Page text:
Mashable reporter Chris Taylor tried to contact CEO, Mark Zuckerberg, and was informed that his message will become important for $100. It was a test. An “extreme price point to see what works to filter spam”, said a Facebook spokesperson. The original idea was to charge per post; in December 2012, there was a trial-run -- charging $1 for messaging non-friends.
There are limits. You’re allowed one paid message, per recipient, per week. In a blog post, Facebook says they’re helping organize users’ messages. If you‘d like to network or apply for a job, Facebook encourages you to “use this feature [and] reach their inbox. This test allows the receiver [or employer] to hear from people [with] important messages”. Otherwise, your message will collect dust in another folder.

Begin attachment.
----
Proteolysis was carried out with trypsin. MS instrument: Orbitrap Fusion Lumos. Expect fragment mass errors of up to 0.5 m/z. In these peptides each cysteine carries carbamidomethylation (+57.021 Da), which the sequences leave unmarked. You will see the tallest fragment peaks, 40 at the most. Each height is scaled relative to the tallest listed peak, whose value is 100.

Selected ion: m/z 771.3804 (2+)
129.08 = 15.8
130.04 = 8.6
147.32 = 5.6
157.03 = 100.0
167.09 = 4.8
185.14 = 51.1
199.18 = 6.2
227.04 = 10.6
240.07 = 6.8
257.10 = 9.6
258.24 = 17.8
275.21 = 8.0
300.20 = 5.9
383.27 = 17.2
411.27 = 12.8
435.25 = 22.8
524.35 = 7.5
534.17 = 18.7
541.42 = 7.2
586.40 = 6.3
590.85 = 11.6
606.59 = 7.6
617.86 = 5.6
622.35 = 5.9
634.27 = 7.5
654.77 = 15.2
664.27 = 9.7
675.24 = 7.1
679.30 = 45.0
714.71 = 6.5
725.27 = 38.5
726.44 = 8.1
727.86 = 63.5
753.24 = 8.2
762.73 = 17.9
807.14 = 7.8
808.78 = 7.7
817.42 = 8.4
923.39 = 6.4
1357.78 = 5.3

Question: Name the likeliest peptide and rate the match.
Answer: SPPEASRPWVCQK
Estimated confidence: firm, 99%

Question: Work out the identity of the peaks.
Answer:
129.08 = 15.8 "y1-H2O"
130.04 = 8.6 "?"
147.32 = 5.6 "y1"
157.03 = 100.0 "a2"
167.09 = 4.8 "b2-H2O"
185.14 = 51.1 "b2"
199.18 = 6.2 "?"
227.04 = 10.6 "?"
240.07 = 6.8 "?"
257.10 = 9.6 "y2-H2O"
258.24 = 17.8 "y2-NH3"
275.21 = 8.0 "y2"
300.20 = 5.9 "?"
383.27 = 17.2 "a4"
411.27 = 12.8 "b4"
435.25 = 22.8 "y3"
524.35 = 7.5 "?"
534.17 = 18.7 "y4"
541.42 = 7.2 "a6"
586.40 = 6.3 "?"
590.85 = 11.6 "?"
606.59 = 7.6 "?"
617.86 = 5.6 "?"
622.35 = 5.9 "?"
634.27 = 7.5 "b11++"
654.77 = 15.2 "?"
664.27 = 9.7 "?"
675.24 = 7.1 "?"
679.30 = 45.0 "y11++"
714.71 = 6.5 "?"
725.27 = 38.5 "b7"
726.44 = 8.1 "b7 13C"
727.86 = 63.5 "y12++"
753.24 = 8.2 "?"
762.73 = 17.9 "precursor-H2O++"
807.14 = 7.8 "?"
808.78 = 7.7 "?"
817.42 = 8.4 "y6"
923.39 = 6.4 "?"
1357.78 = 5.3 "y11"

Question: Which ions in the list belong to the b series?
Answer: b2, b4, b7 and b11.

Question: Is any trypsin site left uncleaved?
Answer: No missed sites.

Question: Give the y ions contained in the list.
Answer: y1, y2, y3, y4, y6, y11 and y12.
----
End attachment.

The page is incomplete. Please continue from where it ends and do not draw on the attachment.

The Fiscal Times reminds us that charges 'per hello' is nothing new. LinkedIn, a network for professionals, also charges for introductions. But who gets paid? Should the CEO or recipient of the message collect most of the fee? Should receivers set the pay standard? In short, if they really want to be your friend (or get a word in with you), they have to pay. Oh, the option for receivers to waiver a socializing fee was also presented.
Out of 1.06 billion active users on Facebook, mobile users surpassed desktop users for the first time. More than 600 million say what’s on their mind daily, and 157 million do so from mobile devices. With the increasing popularity of mobile devices, Facebook -- the largest social network in the world -- took a leap from 14 to 23% in mobile ads. Walmart had 50 million ads!
Other projects that may find their way to your inbox or newsfeed are Facebook Gifts and Graph Search. The first charges a fee to send messages, real or virtual goods, to friends. As of now, Graph Search isn't mobile-ready, but in due time, you’ll be able to scour your extended network for people more like you (based on profiles) -- for a fee of course.